Getting started

My last day at work was a Friday. It hit me only that evening as I said my goodbyes that I was done for the day and heading home for the very last time. I wondered how it would be not to come back on Monday as usual. I knew that I would miss my little cabin, my colleagues, all the clients I had built relationships with over the years, and the work itself.

Monday did feel strange- I didn’t have to wake up early and head out. The day was all mine and I had to figure out what to do with it. Initially, it was pleasant not to have phone calls and emails to answer or any work stress at all, but after a few days it felt rather quiet and took some getting used to. It felt good too, as I hadn’t had such a break from work in years. I would get excited about woodworking, thinking about how I would start, what I would make and so on.

I kept looking online, and found a few blogs by more experienced DIY woodworking enthusiasts in other cities. I found some that were both inspiring and informative, like the Delhi-based Indian DIY & Woodworker and the Chennai-based Woodooz, which I think had started out as a DIY woodworking blog. These helped me consider the possibility of learning woodworking on my own. There was a wealth of resources online: videos, blogs and websites (mostly from the US and Europe) that provided detailed information on woodworking, how-to guides, demo videos, tool reviews, and so much more. I particularly liked the videos offered by Paul Sellers as I found his teaching style uncomplicated, practical and easy to follow.

I decided to buy a few tools: chisels, a hammer, tape measure, a couple of saws, some wood glue and a little block plane. I bought these at local hardware shops, and the first few times I noticed a subtle bias: I wasn’t being taken seriously and I was often made to wait until all the men had been attended to. I am not sure if this was because I am a woman, or because I was hesitant and unsure about what I should buy– a little guidance from the salesmen would have been very helpful. A couple of the smaller shop keepers were more polite and eager to help, and I made these my go-to shops even though they were not as well-stocked as the larger stores.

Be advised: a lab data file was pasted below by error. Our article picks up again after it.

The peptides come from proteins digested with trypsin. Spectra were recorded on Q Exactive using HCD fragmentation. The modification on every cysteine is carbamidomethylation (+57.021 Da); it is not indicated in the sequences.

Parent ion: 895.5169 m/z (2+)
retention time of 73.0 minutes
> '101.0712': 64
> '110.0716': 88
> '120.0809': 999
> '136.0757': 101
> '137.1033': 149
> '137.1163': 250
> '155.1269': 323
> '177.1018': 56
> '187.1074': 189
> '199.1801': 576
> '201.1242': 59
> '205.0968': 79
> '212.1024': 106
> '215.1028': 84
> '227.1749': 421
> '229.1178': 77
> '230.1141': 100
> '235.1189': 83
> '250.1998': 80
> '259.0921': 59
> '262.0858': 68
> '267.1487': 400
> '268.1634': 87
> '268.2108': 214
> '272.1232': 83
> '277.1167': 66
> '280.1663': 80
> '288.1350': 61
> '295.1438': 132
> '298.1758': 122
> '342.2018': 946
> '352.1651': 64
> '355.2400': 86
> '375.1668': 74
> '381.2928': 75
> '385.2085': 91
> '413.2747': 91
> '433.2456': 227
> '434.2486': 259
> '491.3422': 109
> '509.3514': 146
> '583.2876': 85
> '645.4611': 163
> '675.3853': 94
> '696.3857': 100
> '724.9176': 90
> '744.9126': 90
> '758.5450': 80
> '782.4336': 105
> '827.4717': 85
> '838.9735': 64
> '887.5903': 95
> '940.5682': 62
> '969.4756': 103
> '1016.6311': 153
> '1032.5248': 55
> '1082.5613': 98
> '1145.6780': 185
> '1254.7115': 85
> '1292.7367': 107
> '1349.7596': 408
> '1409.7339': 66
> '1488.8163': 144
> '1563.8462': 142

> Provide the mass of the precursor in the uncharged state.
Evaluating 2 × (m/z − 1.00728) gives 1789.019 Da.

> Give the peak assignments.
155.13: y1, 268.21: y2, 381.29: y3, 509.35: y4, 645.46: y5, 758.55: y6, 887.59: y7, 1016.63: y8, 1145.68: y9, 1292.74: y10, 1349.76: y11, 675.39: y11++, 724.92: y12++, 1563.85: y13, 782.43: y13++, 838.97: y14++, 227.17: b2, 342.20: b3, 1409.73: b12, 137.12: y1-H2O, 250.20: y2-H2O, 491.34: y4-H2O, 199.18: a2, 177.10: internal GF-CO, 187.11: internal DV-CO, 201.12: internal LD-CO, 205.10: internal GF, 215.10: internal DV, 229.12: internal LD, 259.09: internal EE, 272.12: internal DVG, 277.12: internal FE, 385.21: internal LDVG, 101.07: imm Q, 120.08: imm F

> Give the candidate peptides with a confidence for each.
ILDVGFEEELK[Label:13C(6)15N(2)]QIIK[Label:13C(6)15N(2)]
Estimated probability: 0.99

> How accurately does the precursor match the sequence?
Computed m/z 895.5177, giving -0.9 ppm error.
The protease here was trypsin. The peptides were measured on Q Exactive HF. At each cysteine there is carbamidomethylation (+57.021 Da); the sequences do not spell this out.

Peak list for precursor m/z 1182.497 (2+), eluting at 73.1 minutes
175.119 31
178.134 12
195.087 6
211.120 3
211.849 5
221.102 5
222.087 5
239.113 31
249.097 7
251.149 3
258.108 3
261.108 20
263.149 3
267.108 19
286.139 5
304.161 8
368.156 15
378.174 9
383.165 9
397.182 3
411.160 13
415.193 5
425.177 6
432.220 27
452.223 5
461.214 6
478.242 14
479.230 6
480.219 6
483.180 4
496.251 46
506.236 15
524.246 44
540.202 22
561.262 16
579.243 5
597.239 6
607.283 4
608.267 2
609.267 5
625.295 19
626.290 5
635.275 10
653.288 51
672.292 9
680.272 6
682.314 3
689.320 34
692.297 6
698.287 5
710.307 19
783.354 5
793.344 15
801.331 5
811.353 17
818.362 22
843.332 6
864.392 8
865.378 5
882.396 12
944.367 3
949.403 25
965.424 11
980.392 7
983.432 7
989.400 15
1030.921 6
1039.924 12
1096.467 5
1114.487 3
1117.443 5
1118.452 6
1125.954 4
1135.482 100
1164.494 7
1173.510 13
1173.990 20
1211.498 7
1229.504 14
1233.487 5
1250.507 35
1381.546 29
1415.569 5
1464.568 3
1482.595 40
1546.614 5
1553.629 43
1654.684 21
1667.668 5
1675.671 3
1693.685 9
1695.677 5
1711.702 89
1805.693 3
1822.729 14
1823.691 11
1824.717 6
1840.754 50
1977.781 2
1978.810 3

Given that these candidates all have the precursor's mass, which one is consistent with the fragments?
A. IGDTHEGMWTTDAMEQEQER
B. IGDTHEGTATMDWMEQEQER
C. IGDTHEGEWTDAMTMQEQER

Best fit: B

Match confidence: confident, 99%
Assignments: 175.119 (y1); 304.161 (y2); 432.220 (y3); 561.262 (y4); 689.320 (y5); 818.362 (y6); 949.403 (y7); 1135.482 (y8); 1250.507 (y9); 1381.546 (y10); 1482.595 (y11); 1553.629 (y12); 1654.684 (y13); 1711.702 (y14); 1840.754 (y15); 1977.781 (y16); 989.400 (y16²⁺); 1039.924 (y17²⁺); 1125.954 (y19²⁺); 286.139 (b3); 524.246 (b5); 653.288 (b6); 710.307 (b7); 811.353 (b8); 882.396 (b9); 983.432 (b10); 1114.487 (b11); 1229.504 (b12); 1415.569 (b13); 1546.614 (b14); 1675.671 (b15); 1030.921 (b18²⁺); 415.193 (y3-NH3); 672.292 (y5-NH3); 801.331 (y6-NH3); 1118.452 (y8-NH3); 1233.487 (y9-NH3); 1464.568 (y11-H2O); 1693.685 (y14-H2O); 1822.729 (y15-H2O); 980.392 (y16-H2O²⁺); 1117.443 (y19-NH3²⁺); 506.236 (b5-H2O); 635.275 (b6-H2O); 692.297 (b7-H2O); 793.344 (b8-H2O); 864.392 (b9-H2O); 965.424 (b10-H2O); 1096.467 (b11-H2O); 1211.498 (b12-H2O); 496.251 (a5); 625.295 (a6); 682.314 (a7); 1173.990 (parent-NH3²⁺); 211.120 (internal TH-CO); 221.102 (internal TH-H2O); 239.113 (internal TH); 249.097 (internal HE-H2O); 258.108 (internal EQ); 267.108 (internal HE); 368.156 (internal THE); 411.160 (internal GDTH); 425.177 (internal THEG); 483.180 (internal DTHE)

Eventually, I began to walk into stores with a lot more confidence and ask for exactly what I wanted, as I would do some research before stepping out. If they didn’t have what I wanted, I wouldn’t linger uncertainly. By now I am a familiar face at most of my neighbourhood hardware and electrical stores, and the salespeople are far more helpful and proactive in offering suggestions etc. 

Once I had the basic tools and materials, I had an aha! moment that was both thrilling and liberating: I no longer needed a carpenter to do odd jobs around the house. If there was a picture frame to be hung on a wall, a chair leg that needed fixing, or loose bolts on the bed that needed tightening, I could do it all myself. I bought myself a Bosch drill (my only power tool), which has come in very handy. With every little success, I got the confidence to try more complex tasks and fixes, such as rigging up an low-cost DIY clothes-drying line in the laundry area.

I spent the next few weeks pottering around the house fixing stuff, reorganizing storage, refurbishing the living room, and doing all the little things I hadn’t had the time or energy to do before. Each time I wanted to fix something and didn’t have the tools or hardware, I did some research online or worked it out with common sense, and then went out to buy what I needed. Then I’d come home and get right to it, learning from my mistakes as I went along.